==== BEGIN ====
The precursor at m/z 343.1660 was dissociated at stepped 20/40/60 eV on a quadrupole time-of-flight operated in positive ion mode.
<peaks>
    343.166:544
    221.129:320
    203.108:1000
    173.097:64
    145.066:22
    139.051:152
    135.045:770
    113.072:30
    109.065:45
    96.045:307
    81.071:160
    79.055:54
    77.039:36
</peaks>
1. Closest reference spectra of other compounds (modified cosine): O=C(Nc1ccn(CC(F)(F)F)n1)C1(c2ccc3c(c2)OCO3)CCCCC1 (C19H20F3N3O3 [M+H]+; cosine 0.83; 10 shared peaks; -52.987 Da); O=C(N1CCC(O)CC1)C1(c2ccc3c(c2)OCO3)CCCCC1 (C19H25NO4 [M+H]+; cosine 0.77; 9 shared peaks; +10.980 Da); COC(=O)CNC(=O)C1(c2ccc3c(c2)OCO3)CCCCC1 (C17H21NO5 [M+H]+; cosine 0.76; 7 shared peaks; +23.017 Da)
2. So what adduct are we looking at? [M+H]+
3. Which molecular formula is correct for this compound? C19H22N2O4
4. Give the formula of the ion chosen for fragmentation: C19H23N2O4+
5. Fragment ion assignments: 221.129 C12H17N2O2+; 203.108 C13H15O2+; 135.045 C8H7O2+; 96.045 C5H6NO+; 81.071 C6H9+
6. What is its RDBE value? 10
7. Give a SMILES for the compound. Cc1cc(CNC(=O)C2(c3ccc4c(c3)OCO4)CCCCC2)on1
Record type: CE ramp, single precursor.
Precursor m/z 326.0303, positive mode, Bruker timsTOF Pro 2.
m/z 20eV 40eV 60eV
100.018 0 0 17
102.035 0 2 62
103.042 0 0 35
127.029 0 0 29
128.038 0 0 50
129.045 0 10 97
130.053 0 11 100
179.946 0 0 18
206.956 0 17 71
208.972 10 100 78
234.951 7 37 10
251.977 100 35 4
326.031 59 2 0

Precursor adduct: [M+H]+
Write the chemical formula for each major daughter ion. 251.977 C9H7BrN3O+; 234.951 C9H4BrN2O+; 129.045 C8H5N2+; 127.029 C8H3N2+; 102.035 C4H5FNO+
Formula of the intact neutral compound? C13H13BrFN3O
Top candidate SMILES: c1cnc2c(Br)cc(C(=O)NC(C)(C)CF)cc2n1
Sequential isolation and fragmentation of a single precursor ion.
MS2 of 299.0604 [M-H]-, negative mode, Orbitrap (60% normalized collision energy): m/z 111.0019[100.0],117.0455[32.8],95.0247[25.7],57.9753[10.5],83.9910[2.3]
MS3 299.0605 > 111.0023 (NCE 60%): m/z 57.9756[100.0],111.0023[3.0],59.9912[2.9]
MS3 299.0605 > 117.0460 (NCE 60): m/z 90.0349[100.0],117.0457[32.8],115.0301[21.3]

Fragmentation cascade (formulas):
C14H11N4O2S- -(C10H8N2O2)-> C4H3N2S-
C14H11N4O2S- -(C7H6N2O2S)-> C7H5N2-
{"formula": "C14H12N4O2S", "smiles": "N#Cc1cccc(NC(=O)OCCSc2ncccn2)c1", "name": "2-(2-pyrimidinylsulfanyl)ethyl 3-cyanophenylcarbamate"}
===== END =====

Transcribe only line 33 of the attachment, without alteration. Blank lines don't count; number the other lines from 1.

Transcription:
130.053 0 11 100